Why do Indian women, especially married women, wear bangles?
I have two reasonable answers for your question
Reason1: Normally the wrist portion is in constant activation on any human. Also the pulse beat in this portion is mostly checked for all sorts of ailments. The Bangles used by women are normally in the wrist part of ones hand and its constant friction increases the blood circulation level. Further more the electricity passing out through outer skin is again reverted to one’s own body because of the ring shaped bangles, which has no ends to pass the energy outside but to send it back to the body.
Inorder to put this in control, or in a way we can say to avoid such impatience problem from occuring, women were asked to wear bangles and some other ornaments waist belt, anklets, armlets. Even Ear rings also have their own significance. Read here to know: Why we pierce ears and why we wear ear rings.
Reason2: Gold is dia-magnetic which means it repels magnetic field. As we are on earth (hopefully you too!:) ), we are surrounded by magnetic fields. Our heart work on small electrical impulses for its functions. When these electrical impulses get opposed by earth's magnetic field, power of the heart to pump the blood reduces. In order to prevent this, we wear gold.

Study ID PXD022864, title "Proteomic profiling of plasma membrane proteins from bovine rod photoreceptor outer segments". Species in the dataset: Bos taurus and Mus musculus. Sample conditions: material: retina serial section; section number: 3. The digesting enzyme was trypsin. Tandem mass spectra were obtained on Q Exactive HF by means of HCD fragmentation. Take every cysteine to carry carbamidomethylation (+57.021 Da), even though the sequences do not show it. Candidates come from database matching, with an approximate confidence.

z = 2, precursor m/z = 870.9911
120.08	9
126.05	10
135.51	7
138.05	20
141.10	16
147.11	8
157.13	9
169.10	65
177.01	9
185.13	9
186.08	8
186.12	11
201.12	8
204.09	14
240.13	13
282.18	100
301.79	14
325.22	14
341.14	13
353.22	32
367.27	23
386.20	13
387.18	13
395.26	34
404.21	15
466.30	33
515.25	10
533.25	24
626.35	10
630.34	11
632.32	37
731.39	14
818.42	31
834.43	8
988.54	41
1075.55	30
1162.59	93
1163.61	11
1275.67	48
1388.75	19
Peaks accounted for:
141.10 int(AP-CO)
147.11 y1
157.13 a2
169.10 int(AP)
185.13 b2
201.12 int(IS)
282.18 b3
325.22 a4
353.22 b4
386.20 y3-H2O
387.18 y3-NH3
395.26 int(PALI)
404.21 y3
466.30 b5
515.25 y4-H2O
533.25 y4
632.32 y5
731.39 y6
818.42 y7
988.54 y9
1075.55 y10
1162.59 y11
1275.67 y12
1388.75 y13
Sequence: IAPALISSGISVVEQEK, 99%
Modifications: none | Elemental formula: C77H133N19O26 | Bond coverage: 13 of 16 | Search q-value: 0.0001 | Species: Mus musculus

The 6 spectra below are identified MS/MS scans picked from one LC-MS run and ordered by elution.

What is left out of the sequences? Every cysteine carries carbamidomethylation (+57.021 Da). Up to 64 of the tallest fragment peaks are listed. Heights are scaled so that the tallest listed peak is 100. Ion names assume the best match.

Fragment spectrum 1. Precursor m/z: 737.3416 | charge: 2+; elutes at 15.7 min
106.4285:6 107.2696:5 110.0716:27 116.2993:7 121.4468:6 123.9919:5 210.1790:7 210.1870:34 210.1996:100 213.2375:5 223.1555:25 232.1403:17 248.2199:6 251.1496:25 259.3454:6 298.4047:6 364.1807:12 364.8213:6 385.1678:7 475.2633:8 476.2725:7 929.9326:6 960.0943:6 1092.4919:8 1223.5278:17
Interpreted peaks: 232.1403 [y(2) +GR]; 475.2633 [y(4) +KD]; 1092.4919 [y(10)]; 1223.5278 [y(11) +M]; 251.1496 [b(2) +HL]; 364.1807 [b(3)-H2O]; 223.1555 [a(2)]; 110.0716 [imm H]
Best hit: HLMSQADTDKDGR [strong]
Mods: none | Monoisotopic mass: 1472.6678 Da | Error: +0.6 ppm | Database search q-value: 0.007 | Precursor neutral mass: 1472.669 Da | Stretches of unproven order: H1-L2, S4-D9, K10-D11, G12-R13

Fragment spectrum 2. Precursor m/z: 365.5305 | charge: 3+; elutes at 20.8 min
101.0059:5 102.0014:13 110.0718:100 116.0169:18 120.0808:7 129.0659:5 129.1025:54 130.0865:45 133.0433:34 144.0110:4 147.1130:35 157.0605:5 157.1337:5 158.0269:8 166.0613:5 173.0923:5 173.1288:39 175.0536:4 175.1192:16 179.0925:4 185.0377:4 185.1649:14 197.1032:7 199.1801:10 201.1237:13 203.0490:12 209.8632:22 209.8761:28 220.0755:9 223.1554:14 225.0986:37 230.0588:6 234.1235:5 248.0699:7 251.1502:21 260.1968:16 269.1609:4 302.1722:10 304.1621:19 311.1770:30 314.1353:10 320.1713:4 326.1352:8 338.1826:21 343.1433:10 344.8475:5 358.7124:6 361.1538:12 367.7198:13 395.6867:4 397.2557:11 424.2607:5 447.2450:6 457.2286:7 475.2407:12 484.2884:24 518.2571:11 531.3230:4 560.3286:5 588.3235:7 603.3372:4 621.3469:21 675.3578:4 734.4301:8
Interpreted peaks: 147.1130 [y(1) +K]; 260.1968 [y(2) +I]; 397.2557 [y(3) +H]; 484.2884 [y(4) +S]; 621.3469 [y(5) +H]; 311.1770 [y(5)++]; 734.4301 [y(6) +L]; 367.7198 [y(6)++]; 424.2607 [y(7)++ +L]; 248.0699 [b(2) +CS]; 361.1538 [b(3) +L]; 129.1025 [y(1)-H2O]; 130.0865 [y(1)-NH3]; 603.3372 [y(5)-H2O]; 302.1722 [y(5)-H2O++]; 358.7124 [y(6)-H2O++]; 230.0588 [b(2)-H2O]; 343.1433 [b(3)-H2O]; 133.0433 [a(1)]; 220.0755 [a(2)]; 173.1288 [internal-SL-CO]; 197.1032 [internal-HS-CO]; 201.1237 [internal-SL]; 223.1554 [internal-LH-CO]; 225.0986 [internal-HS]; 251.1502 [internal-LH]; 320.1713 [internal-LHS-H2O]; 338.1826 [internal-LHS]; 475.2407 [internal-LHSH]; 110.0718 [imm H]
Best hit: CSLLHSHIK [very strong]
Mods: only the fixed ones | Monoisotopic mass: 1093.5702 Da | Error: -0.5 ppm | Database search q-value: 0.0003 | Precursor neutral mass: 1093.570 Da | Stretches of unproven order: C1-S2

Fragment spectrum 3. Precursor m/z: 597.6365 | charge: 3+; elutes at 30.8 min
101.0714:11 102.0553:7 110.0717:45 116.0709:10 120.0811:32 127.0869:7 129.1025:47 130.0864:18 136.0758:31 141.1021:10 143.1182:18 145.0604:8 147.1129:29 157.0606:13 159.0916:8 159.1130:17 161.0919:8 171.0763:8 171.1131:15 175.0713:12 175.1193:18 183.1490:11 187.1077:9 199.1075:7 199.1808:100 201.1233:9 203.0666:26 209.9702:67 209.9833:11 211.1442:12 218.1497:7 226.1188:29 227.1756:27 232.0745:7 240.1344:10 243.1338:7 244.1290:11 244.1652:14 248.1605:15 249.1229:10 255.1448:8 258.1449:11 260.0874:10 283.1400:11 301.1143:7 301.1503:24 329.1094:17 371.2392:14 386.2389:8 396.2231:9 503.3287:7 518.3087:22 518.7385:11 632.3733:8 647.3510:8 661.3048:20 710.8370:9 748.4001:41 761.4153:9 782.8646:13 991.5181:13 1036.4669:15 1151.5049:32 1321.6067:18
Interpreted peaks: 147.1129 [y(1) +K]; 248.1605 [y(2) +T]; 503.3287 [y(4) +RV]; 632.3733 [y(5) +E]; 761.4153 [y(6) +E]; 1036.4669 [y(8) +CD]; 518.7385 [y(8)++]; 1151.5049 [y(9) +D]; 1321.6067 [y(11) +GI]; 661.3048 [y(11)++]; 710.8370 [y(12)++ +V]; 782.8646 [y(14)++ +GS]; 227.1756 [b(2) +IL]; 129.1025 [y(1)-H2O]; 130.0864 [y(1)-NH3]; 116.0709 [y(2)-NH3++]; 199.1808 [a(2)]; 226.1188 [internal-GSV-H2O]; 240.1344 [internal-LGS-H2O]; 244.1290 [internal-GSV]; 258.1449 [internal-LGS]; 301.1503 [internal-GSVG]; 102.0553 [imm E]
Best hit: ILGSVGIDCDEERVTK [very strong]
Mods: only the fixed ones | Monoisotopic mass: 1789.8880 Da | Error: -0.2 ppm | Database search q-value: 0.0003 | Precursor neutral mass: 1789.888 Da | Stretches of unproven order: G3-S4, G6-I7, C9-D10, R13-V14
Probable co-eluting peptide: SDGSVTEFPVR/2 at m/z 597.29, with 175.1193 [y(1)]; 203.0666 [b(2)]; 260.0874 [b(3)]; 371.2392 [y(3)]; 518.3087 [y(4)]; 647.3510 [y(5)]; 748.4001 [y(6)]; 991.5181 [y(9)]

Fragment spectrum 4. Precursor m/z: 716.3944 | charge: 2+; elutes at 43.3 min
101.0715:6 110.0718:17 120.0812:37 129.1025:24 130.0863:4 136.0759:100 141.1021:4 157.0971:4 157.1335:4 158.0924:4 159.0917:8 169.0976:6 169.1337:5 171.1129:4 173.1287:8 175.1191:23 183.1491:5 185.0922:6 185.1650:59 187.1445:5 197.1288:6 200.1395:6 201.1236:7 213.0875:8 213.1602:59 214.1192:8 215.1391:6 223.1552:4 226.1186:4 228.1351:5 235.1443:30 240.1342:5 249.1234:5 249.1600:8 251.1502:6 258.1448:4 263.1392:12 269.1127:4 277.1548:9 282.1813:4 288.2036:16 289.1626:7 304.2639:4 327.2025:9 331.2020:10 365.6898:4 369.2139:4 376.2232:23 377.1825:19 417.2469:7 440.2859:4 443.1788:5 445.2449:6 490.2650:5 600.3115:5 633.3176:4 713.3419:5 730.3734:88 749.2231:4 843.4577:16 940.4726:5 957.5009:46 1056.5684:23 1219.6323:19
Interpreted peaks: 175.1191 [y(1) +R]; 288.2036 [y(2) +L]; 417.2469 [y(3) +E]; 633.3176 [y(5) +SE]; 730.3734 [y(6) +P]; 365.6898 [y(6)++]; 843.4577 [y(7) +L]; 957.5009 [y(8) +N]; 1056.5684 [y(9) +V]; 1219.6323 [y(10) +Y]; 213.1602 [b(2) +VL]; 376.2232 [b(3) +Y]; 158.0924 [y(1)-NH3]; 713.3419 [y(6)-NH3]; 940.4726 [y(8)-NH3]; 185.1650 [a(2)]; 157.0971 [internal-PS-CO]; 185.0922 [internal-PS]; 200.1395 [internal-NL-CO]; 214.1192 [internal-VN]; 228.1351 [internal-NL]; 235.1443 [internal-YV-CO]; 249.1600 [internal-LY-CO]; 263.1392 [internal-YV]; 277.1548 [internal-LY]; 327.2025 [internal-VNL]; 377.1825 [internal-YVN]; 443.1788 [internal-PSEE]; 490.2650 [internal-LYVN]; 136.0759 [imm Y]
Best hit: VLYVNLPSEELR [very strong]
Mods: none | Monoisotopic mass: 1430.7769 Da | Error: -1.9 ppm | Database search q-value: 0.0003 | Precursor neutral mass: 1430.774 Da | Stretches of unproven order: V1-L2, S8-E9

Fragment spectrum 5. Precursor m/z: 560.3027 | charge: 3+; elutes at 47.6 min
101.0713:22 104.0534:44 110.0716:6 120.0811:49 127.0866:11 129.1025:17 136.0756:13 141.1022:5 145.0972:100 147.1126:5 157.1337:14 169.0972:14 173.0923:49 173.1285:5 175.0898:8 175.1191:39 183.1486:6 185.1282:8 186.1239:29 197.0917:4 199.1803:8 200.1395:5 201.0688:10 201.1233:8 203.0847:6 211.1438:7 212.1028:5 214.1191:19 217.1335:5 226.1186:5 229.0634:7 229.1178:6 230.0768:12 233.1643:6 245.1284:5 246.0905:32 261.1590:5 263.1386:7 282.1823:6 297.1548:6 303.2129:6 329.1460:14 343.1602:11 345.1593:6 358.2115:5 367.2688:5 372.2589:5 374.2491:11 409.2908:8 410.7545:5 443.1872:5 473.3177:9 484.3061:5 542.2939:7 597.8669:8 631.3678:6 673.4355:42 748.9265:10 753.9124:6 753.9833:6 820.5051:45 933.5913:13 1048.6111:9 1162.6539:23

Gold is a dia-magnetic substance and repels magnetic fields. As it is worn upto the heart position (in the form of pendants), heart will not get the interruption of earth's magnetic field. Hence it does not need to do the 'hard work' to pump blood, which ultimately increases the life of heart.
The tradition of wearing of bangles in India began in ancient times. Even today, womenfolk love to enhance their feminine grace and beauty with the help of bangles that are available in variety of forms. The word bangle has been derived from the Hindi word bangri or bangali, which in Sanskrit means the ornament which adorns the arm.
History of Bangles in India
There is strong evidence which shows that women have been adorning their arms with bangles since ancient times in India. One of the oldest art objects in India, the bronze figurine of a dancing girl excavated at Mohanjodaro epitomizes the antiquity and the universality of wrist ornaments in India. The figurine stands in the nude with one arm at her hip, the other arm completely weighed down with a collection of bangles. Even the Yakshinis are depicted wearing bangles. Banabhatt’s Kadambari has a reference to Goddess Saraswati – Goddess of Learning, shown as wearing kangans. Ancient fragments testify that bangles were made from terracotta, stone, shell, copper, bronze, gold, silver, lac, glass and almost any material that lent itself to craftsmanship. From simple plain circlets of metal, to ones decorated with etched and exquisite designs of bird and animal-head terminals and studded with gems, bangles in various forms existed in ancient in India.
Significance of Bangles for Married Women